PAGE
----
There's a chance that I went a little crazy on this project!
Gurnee, IL (PRWEB) March 12, 2015
When Gurnee, Illinois businessman Steve Loudin’s father (Blaine) passed away in 2013, Steve knew exactly what he had to do. He immediately put a plan together to customize the 1969 Buick Skylark that the two of them had purchased together, 30 years earlier.
The father and son pair can be classified as true “Car Guys,” and each embraced the fact that they could enjoy this love for everything automotive together. “My first car was a 1968 Skylark, so we were always on the lookout for another,” explained Steve. “Then in 1985, Dad and I were attending a trade show together, and the topic of cars came up with a gentleman at the show. He happened to have a 1969 Skylark for sale, so the very next week I made the trip to Atlanta, bought the car, and drove it home.”
The Buick purchase really ignited their love of classic American muscle cars, and for the past 20 years they dreamed of using it to create a wild Restomod. A Restomod is typically an early muscle car that has been re-built using today’s technology, making updates and modifications to the engine, suspension, brakes, and electronics, so it handles like a modern day sports car. Blaine really appreciated American ingenuity, having also served our country as a pilot during World War II. He retired from Tricel Corporation in 2005 and began collecting Ford Mustangs, and had as many as four at a time, before he started giving them as gifts to his children and grandchildren. “I guess we all have different ways of grieving for, and paying tribute to our lost loved ones,” continued Loudin. “I immediately threw my energy, passion, (and wallet) into the project that Dad and I had dreamt about forever.”
The car was meticulously disassembled and re-built from the ground up. A new Roadster Shop chassis, a stunning 572 CI Chevy crate motor, a 5-speed automatic transmission, massive brakes, and huge tires mounted on custom wheels ensured that the new version of the Skylark would perform beyond anything the guys ever imagined. The 45 year old body of the car was in amazing condition, so it was used along with a new remarkable paint job. Finally, an upgraded sound system was tastefully integrated into the car’s new luxurious leather interior.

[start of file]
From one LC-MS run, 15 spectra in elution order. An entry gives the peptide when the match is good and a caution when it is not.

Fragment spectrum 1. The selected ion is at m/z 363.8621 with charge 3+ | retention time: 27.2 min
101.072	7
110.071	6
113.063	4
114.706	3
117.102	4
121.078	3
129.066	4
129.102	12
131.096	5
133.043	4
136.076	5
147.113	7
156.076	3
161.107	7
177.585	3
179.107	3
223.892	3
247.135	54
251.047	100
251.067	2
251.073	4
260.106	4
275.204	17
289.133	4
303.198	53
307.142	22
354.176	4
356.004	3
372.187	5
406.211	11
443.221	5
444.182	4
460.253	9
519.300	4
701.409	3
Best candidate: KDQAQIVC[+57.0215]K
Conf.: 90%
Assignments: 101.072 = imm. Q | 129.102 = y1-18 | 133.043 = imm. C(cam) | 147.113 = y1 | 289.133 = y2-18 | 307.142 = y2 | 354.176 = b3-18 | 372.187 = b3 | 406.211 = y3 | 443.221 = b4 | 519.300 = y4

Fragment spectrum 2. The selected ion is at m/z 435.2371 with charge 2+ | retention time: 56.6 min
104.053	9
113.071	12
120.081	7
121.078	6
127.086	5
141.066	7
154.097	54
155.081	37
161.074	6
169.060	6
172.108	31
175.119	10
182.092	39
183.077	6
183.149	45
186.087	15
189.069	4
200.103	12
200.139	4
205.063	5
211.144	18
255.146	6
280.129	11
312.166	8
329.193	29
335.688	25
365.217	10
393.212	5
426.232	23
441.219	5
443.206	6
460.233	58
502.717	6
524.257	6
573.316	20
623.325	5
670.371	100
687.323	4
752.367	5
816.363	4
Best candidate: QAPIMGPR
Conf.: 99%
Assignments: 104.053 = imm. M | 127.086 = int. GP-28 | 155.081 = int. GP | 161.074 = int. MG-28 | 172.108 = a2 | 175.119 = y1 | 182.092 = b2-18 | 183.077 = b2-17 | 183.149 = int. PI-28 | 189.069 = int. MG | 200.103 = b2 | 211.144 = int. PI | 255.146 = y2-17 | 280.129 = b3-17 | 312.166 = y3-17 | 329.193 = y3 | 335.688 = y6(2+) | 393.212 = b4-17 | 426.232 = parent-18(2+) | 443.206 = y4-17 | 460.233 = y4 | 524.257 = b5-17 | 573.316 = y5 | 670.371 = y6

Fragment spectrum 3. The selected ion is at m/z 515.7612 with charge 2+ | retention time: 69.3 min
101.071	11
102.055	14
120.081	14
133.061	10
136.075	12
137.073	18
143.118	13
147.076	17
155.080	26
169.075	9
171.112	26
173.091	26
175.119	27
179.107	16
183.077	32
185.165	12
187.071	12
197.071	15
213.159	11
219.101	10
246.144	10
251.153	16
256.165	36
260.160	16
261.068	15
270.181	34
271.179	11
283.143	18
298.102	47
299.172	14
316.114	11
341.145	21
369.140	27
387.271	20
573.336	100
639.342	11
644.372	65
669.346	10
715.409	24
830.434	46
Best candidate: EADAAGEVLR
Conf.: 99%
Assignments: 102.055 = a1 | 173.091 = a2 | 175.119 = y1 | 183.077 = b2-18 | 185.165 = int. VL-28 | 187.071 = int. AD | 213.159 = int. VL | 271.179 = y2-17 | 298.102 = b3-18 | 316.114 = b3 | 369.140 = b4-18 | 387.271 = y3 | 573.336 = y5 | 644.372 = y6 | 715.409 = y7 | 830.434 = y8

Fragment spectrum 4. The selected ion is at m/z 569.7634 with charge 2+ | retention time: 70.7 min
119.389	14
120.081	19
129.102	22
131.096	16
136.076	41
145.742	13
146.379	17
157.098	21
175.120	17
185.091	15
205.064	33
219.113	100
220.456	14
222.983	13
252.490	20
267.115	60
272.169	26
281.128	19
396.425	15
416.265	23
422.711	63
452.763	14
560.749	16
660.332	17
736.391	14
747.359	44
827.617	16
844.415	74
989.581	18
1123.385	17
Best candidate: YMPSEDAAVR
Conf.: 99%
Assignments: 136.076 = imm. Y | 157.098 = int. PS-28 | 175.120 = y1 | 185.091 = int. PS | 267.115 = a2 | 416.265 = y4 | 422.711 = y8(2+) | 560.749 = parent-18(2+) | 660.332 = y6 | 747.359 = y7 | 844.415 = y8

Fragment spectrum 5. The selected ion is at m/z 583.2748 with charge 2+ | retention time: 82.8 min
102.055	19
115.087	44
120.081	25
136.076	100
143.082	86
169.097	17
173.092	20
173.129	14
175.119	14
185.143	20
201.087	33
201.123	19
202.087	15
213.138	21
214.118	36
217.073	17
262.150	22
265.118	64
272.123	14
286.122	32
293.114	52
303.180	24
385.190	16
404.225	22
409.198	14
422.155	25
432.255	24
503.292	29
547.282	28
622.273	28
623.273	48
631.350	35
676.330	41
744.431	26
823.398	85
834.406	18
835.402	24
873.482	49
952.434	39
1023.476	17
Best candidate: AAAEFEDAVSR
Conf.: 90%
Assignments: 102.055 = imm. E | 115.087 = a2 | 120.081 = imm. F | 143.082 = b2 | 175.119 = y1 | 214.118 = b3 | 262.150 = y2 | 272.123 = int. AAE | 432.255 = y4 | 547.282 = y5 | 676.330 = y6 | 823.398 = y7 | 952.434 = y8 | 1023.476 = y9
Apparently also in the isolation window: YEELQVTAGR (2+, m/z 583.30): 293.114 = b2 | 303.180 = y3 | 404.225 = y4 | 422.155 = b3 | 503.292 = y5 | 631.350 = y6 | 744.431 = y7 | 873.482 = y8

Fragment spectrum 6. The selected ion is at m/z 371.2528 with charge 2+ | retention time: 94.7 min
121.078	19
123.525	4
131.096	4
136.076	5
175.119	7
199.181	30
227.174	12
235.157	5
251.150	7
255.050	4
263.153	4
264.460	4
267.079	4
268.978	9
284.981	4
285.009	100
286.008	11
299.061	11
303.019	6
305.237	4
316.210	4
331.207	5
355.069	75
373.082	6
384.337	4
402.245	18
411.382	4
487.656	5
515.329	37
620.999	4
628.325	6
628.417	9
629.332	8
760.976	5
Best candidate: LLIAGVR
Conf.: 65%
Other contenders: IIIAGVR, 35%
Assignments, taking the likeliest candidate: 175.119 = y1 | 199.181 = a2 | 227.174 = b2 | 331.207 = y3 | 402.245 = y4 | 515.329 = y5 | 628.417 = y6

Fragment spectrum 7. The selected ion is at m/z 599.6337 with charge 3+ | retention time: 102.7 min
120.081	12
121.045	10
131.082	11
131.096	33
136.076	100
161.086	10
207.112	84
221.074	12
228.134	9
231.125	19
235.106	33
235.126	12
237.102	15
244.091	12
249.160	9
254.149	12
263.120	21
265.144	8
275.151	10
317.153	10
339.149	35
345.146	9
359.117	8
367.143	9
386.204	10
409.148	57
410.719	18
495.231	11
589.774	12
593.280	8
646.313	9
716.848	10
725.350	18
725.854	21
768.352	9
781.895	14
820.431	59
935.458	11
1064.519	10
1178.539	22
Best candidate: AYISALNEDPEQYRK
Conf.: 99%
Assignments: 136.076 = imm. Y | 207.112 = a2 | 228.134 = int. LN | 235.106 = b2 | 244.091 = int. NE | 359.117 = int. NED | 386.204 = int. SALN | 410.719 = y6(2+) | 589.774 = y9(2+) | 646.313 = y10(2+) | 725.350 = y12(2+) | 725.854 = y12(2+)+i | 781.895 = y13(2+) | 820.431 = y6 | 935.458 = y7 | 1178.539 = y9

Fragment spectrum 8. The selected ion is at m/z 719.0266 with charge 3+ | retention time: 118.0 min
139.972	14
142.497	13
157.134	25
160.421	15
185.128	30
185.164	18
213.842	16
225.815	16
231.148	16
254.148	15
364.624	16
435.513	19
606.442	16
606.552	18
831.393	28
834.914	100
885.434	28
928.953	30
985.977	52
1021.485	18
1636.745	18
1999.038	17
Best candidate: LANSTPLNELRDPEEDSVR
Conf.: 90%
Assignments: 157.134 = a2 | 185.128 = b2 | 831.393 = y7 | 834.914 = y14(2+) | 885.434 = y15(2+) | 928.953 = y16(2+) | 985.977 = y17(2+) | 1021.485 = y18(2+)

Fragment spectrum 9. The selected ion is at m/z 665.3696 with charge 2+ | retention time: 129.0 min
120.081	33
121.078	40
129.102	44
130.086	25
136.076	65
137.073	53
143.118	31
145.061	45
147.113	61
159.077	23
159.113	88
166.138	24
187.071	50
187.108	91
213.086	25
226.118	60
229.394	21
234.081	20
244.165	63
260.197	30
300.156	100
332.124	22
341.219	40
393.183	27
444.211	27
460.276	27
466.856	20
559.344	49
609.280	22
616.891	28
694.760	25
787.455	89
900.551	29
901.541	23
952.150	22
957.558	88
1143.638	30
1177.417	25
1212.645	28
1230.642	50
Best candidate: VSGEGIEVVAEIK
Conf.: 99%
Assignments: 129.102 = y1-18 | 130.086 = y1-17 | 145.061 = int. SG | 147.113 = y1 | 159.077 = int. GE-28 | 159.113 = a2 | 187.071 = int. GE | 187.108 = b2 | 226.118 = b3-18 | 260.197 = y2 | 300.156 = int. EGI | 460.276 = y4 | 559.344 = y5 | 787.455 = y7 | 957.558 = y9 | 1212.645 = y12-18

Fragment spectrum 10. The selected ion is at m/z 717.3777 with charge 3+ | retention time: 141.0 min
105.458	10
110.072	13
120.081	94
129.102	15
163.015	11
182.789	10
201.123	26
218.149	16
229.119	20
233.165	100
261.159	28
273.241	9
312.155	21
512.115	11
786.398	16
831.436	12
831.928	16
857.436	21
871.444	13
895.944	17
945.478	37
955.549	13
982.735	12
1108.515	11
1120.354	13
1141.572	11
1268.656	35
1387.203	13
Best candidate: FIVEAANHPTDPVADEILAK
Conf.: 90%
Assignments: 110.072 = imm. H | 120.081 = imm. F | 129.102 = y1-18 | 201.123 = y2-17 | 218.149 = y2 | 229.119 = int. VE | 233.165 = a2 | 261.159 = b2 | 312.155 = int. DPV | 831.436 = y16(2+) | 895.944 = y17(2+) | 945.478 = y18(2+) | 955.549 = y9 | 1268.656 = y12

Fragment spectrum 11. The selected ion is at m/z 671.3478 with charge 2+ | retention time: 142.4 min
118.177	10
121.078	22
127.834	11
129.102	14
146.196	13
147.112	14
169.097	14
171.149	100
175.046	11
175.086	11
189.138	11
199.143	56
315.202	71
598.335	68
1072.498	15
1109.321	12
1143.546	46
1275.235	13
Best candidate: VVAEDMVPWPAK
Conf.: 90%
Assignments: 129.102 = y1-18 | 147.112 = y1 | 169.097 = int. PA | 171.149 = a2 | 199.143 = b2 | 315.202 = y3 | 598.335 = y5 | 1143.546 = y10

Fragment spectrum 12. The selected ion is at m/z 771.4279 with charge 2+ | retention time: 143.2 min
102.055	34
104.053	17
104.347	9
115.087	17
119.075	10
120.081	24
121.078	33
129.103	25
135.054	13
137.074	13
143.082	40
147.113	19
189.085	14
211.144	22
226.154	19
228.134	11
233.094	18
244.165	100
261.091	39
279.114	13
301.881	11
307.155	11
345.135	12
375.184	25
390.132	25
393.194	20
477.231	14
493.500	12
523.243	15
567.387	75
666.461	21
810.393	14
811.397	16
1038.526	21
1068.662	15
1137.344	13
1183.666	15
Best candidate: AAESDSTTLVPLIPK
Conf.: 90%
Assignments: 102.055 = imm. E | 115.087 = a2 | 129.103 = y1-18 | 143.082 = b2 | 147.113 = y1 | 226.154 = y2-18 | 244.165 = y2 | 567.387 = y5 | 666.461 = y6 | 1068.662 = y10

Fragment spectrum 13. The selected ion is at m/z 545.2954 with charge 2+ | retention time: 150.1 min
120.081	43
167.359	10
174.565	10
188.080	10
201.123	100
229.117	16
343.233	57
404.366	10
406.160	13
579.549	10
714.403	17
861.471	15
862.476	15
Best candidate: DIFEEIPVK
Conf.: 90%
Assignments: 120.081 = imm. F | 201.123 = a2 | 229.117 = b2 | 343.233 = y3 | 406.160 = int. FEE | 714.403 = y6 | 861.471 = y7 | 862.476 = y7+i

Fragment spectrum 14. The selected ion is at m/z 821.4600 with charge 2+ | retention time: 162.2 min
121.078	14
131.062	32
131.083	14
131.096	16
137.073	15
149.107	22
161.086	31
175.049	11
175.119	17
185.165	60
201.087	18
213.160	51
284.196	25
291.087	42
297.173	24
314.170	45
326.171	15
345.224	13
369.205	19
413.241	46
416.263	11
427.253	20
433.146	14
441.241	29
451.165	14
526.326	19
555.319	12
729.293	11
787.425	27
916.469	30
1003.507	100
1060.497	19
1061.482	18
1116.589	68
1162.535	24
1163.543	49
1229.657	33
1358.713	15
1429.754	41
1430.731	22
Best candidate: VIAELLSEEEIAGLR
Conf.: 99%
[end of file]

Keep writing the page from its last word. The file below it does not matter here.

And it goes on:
“There’s a chance that I went a little crazy on this project,” admitted Steve. “But, I know Dad would be proud, and more than a few coincidences have occurred during the final days of completing the car, that tell me that he’s right here, watching over with me.” Steve has no plans for this car to be simply a “Trailer Queen.” He plans to drive it on a regular basis, and even put it on the race track.
The car, now known as “Tribute” was unveiled to the public last week, exactly two years after Blaine’s passing, at the huge Detroit AutoRama custom car show. The show features hundreds of amazing vehicles, and Tribute was awarded with a Second-Place trophy for custom convertibles. Steve says that he’ll miss Dad the most the first time he cruises down the road with the top down, but what a wonderful way to share the car and stories of his father with others who appreciate a great automobile.
Steve and his father Blaine, founded and operated Tricel Honeycomb Corporation, based in the Chicago suburb of Gurnee. Tricel is a supplier to the automotive and marine industries and Steve continues to run the successful company today. This weekend, March 13-15 the "Tribute" car will be on display at the World of Wheels car show event at the Donald E. Stephens Convention Center in Rosemont, Illinois.